It’s not that I dress up to go to the gym–I’m really only there to work out. But I’m also well aware of the fact that people who are just at the gym to work out also look around at their fellow gym-goers, even if it’s just to say hello or ask if someone is done with a certain piece of equipment. When you go to the same gym all the time, you inevitably run into people you know. You get workout ideas from people around you. (I’m convinced that the reason there are so many mirrors in the gym is so you can look at people with a smaller chance of them realizing they’re being looked at.) So, because I am conscious of the fact that people will see me, and because I am not a caveman, I put a little effort into my gym attire. Today’s internal wardrobe debate came about because I happened across this shirt, and I stopped to contemplate whether I should wear it to the gym on base. Continue reading “Wearing my Pride”
My previous post included all the information I had to date on how I ended up on a permanent assignment without my husband Ben. I know that it is being used as a reference for people who want to help us, including people at the Pentagon who are working on this issue. A week later, I have no news except that the issue is still being worked on. As of this morning, it’s been 16 days since Ben had to leave Okinawa. His 90-day passport stamp was due to expire and he needed to leave to avoid violating Japanese immigration laws.
Today is the day! All the news of our wedding will be at our blog, benandmatthew.com
If you haven’t found it already, be sure to check out our wedding blog at benandmatthew.com. You can watch the ceremony online at Livestream. Please also consider donating to our Okinawa Fund to help us move to Okinawa together as the military still doesn’t recognize Ben and my husband and dependent.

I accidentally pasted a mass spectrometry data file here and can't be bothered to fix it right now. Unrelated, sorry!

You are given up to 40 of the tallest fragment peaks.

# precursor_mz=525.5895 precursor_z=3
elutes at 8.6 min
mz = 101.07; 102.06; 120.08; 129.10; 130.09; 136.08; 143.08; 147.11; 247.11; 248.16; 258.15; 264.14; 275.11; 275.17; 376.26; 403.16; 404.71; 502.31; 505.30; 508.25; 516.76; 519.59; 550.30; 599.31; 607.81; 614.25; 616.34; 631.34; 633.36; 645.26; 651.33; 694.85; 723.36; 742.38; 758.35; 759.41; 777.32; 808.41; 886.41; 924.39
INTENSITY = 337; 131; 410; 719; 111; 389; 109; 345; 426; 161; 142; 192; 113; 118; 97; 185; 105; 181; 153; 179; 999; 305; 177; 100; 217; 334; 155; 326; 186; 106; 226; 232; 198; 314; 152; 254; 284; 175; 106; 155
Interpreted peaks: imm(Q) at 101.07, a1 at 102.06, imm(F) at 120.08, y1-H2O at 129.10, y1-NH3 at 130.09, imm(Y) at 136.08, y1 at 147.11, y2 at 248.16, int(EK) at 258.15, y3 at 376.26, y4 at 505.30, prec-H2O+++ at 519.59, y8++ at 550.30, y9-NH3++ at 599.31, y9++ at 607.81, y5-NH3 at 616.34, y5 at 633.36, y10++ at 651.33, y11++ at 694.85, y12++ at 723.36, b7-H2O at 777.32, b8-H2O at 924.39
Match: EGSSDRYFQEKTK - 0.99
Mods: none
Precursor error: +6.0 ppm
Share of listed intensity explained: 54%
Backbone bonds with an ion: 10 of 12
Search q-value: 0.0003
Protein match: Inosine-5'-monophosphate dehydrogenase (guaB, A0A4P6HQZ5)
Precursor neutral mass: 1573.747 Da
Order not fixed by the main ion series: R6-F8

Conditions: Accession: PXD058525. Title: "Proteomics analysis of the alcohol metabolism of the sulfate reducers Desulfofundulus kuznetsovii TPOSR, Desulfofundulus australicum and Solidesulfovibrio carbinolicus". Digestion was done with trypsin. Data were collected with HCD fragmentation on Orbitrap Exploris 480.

Such a wonderful night for us, and it’s received so much attention on Facebook (here and here), Reddit, imgur, BuzzFeed, Gawker, and Towleroad! Really, the only thing on my mind was making it a memorable and unforgettable night for Ben. Thank you all for the well wishes!!
I’ll be honest, I really don’t remember many specifics from my life as a kid. I have vague memories of the houses I grew up in, names of some of the friends I played with, vacations we went on as a family, etc. The more distinct memories I have of my life, even through recent years, are the ones that have some sensory association, like the smell of popcorn we used to pop before my mother’s concerts in the park as a flutist with the Naperville Municipal Band, or emotional association, like how excited I was when I found out we were going on a “Big Red Boat” (Premiere Cruise Line) cruise to the Bahamas and Disney World. It seems, though, that emotion extreme enough to trigger these memories didn’t come very often, and there are vast stretches of my life I just don’t have access to anymore.
Whenever opponents of open gay service in the military are asked why they favor “Don’t Ask, Don’t Tell” (DADT) (or an outright ban on gays serving in the military), they respond that sexuality has no place in the military, and they couldn’t be more wrong. As long as there are humans serving in the military, sexuality will have a place there as well. Even a cursory glance at Maslow’s hierarchy of needs shows that sexuality plays a role in the human condition. It plays a role in every level of this pyramid, yet opponents of gay service ignore the role sexuality plays in all of our lives, starting with their own.